二十歳 is a (to me) bizarre exception to the usual number+さい rule for discussing age. Is this rooted in 20 being the Japanese age of majority?
Added: To be more specific: why isn't it pronounced にじゅうさい like the rest of the さい words for age?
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The はた there is part of the same series of Japanese readings for numbers as ひとつ、ふたつ、みっつ and so on. Where the ち comes from - that I do not know. It also makes an appearance in some other common words, such as 二十日（はつか）, although in a slightly mangled form.
There are readings for the tens after that as well - for instance 三十（みそ） makes an appearance in words such as 三十日（みそか） and 三十路（みそじ）. The rest of the tens are formed by adding そ to the corresponding "ones" stem: よそ いそ むそ ななそ やそ ここのそ.
Although rarely used these days, the old way of counting was quite flexible. Here's a Chiebukuro question that explains the old way pretty nicely - including how to count hundreds, thousands and tens of thousands!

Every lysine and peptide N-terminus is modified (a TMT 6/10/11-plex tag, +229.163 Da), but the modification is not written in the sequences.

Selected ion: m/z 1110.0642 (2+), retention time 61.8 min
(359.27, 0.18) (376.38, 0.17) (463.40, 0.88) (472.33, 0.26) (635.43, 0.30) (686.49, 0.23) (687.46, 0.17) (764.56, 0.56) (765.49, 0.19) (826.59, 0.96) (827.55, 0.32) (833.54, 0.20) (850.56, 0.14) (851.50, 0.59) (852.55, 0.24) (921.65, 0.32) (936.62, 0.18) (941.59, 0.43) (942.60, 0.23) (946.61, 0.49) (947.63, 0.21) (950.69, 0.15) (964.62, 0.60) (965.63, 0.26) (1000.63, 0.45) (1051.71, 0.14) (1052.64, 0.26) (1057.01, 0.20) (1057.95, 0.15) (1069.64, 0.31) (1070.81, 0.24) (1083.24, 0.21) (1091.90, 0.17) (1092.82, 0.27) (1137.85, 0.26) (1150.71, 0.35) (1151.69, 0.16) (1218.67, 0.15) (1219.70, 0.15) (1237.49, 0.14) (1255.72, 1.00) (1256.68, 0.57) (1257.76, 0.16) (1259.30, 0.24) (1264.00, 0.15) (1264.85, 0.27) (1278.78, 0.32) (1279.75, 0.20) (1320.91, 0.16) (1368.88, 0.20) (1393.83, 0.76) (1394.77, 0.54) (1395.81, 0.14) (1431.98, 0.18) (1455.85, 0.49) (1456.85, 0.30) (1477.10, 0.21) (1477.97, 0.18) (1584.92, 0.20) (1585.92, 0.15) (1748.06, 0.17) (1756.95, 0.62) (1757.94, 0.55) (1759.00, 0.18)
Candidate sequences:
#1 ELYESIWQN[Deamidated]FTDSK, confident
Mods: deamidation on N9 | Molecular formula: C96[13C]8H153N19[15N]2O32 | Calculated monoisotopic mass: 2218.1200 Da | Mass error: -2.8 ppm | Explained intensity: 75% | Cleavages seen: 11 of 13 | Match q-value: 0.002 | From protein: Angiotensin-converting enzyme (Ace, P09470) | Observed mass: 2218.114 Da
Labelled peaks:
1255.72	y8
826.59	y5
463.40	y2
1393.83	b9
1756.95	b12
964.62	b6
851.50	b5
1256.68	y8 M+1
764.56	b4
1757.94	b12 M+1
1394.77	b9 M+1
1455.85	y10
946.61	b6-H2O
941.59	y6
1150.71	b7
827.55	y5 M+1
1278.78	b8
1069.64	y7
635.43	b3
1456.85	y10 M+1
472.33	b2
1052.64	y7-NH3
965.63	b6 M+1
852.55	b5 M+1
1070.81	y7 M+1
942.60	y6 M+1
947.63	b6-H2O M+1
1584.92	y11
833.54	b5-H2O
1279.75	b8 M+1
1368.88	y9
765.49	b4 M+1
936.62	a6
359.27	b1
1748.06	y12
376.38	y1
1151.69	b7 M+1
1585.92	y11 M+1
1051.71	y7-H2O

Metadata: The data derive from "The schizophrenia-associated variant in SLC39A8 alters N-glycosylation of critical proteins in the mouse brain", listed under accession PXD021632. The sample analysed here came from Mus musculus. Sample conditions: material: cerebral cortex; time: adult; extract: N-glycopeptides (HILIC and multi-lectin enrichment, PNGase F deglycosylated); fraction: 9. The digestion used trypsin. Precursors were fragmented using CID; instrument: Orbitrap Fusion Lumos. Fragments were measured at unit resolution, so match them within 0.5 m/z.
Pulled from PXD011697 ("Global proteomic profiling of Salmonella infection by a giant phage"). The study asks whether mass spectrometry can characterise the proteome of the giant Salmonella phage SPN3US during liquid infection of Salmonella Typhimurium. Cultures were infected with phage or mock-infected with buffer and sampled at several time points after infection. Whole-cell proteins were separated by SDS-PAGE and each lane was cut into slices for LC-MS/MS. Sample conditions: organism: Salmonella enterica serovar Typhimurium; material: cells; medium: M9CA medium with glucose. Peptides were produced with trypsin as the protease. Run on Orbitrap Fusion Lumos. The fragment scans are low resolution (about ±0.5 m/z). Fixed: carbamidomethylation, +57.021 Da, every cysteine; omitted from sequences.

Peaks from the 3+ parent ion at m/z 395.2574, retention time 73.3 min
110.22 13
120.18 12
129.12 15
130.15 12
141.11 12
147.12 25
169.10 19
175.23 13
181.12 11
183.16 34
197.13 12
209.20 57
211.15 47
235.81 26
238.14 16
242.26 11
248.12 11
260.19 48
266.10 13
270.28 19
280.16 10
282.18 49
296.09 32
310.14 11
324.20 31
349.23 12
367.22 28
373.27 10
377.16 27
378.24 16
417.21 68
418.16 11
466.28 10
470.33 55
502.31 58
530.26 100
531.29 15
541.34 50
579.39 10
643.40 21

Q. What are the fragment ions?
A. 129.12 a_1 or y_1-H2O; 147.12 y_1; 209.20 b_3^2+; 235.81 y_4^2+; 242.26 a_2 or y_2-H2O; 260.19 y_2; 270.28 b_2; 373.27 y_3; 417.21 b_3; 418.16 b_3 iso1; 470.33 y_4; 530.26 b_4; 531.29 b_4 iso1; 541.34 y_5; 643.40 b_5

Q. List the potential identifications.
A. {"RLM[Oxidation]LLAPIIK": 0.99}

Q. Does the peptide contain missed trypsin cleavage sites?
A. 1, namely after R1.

Some theories from http://gogen-allguide.com/ha/hatachi.html
Please forgive and correct any mistakes I made.
Theory: はた means 20. For example: 二十歳 はたち、二十人 はたとり、二十年 はたとせ。 ち (個)is a counter for the ひと、ふた、み counting system.
Theory (folklore): The 旗乳 (はたち)folktale. During the Warring States period, a young soldier who turned 20 years old wore a banner (旗 はた）of his lords family crest on his back into battle. On that banner he put 20 decorative things (乳 - ち) to match his age. So the theory associates the age of 20 with being old enough to risk your life at war, an adult.
Theory (folklore): If you count your fingers and toes you end up with 20. Deriving from 果て （はて）, you reach the end (はて) at 20.
There are more on that site.